signatures from revoked key, trusted?
cr at rheloud.net
Fri Sep 2 17:52:52 CEST 2016
> I have just noticed I had signed his key with my old key, which is now
> revoked in my keyring. So why does GnuPG consider the signature
'Correctness' refers to the result of the process of 'verifying a
signature' - this has nothing to do with 'trusting a key'.
Correctness and trust belong to different realms.
You need to separate both concepts.
gpg(1) labels a signature as 'good' in order to attest that the file it
- (a) has indeed been signed by a specific private key(!) and
- (b) that this file hasn't been modified in any way on it's way to you.
gpg(1) does this by 'relating' your friend's public key(!) to this key's
https://gnupg.org/gph/en/manual.html#AEN216, esp. last paragraph.
'trust' - on the other hand - describes how thorough you have checked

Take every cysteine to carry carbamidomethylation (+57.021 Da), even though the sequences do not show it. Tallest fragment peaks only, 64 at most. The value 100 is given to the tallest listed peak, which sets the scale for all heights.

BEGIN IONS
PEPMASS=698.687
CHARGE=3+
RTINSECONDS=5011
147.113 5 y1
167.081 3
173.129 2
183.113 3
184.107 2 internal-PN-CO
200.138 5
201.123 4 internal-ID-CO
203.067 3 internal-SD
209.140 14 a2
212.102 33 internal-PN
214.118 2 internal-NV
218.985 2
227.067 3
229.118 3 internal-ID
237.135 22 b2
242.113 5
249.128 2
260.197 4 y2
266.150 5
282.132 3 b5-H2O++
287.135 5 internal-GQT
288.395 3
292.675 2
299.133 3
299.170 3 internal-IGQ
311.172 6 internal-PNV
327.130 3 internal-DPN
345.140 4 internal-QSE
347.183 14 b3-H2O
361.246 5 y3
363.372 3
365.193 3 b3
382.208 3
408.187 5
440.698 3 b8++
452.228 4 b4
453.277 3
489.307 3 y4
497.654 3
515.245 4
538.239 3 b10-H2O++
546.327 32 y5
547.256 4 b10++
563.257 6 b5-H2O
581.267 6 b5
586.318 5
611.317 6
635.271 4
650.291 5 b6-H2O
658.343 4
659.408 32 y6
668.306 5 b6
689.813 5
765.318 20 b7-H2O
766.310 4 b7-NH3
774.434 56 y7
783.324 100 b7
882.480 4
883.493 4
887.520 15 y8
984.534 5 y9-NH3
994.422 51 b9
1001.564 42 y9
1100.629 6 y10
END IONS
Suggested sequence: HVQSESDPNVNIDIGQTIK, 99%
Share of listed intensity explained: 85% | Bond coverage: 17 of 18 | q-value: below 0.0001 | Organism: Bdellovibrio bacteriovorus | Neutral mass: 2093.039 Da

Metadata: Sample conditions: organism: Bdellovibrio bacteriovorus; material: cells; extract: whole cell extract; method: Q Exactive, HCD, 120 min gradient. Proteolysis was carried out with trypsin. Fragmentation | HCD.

the relation of ownership(!) between the key and the one who claims to own
If Person_X claims to own Some_PubKey and you have checked successfully,
that Person_X really does own it, you may start to give Person_X's key a
trust-value of 'enough'. (Now Some_PubKey appears to be Person_X's key.)
To wrap it up: 'verifying' is 'checking a checksum' - and a particular
checksum may be 'correct' even if you don't trust the key.
Hope that solves at least one of your questions.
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